What is Halstead Farm?

Halstead Farm is the farm where I grew up, and where I plan to return. It is in Merville BC, which is about 20km north of the Comox Valley on Vancouver Island. It was first cleared pre-WWI, and following WWI it was surveyed and given to an ex-soldier named Williams (for whom Williams Beach is named). It is ~160 acres in total, though it is divided into 4 unequally sized lots of which ~60 acres in the middle of the plots are cleared, either pastureland or fields and an increasing amount of brush. The remaining ~100 acres are forested. There is a gravelly ridge that runs along the southern end of the Farm, which offers north and south-facing slopes, and is the site of the house and barns. The soils are varied, from sandy and gravelly on the ridge, to sand, loam and peat/muck, in the lower area. Any type of soil for virtually any crop! The original owners planted an apple orchard, which is still productive.


The Farm was purchased by my late father and his first wife Carol in 1958, from an elderly couple who had not been maintaining it. There was a house, henhouse, a small shed, and a large barn from the 1920’s with two horse stalls, livestock loafing area and hay storage. Two surface irrigation ponds and a covered well still provide ample fresh water, though the drain tiles and surface ditches which were installed in the early 1920’s were not functioning, and most of the lower fields were flooded. Early on they raised ~100 ewes and cut hay, with my dad working in town and Carol teaching at Tsolum elementary between giving birth to by sister Christina (Chris) and brother Eric. The drainage was gradually improved. At some point during this early era, my dad began also raising ~5 acres of root crops for a farmer’s coop.

In the mid sixties, dad and Carol separated and the farming activities declined in the early seventies when dad rented out the farm and took Chris and Eric to Ottawa while he completed his masters in Economics. This was followed by 3 years in Jamaica working for CIDA, doing agricultural development work and falling in love with my mom.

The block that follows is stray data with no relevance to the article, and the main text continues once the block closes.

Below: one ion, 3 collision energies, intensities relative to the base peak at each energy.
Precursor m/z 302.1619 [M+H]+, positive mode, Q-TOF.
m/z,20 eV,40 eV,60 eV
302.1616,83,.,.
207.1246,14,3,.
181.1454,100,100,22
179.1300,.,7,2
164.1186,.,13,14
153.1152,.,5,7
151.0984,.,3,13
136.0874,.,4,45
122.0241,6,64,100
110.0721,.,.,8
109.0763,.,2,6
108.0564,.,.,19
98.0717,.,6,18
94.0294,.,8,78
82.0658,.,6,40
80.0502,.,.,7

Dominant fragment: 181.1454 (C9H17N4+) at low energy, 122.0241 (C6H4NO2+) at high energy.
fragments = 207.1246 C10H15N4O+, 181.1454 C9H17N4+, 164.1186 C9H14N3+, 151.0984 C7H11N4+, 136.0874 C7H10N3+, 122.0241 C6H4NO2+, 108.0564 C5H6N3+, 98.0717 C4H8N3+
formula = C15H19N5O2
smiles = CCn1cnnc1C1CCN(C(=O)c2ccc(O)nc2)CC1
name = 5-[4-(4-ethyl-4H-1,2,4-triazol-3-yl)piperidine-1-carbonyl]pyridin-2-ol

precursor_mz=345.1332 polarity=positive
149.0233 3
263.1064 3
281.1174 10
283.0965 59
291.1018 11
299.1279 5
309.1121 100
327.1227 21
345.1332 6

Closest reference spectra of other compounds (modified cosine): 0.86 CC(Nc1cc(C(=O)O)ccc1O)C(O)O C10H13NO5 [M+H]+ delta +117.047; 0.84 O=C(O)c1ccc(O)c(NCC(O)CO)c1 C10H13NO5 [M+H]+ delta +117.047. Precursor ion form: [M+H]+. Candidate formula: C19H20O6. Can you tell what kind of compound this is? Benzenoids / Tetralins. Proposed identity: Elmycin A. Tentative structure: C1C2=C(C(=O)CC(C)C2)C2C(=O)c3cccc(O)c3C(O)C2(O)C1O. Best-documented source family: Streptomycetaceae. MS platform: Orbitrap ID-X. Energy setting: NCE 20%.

He returned in 1976-ish to find the fields again flooded, because the tenants had left and beavers had moved in! He and my mom got married and the fields were rented out to the Crowders to bring them back into condition, while he worked for the DIA travelling all over BC. The Crowders used the fields for hay. Shortly after Shani and I were born, he stopped working and began farming on a somewhat more full-time basis. His intention was to homestead as a retirement project, and he also took great pride in creating the elaborate English-style gardens. The orchard provided us with lots of fruit, and he grew lots of our own vegetables. We raised calves and chickens, and began building up a new flock of sheep. He began making use of the timber resources on the property, milling the planks and doing significant renovations to the house and outbuildings. When the old barn had to be taken down in the mid 1980’s he built a new one with all our own timber.

When dad died in 1995, the Farm was producing enough hay and forage for a flock of 30+ sheep, a few calves, and to sell a few thousand dollars of hay per year to procure farm tax status. The ownership of the Farm became joint among my mom, Eric, Chris, Shani and I. For a short stint, my mom, Shani and I ran the Farm as absentees, seeding, fertilizing and liming, maintaining ditches, cutting hay and selling it, and for 2 years in 1998-2000 I lived there and raised pastured broiler chickens while I had nothing better to do. But, we individually realized that it was too much for us ( I reallized that I did have better things to do – university).

So, for the majority of time since his death the fields have been leased out to a local farmer who cuts hay on it and keeps a few grazing cattle. Currently, the house is rented out by long-term tenants. We have had a new well dug and a new pressure tank system installed to service the house and livestock barn. Since the sheep are gone and the fields haven’t been used for hay, brush is beginning to encroach again, and the surface drainage is in need of maintenance.

Legal Bits

At the time of his death, my dad had no will, so this leaves my mom, 2 sisters and brother and I as joint owners –aka “tenants in common”. My sibs and I have 1/8th ownership each of the “estate”. My mom has ½ ownership, as well as being executrix (having financial and legal responsibility) of the estate and having “right of domicile” of the house, meaning that while the ownership of the house is shared, she has the right to live there or rent it out for personal income for as long as she lives.

As “tenants in common” you can’t actually own a part of the soil, so the group has to make application to build, subdivide etc. As far as I know, you can’t use a tenants in common ownership as collateral, or get a mortgage on it or for it. This has restricted our attempts to have cooperative ownership arrangements for the Farm until now. This option also reduces the sale value for the sellers.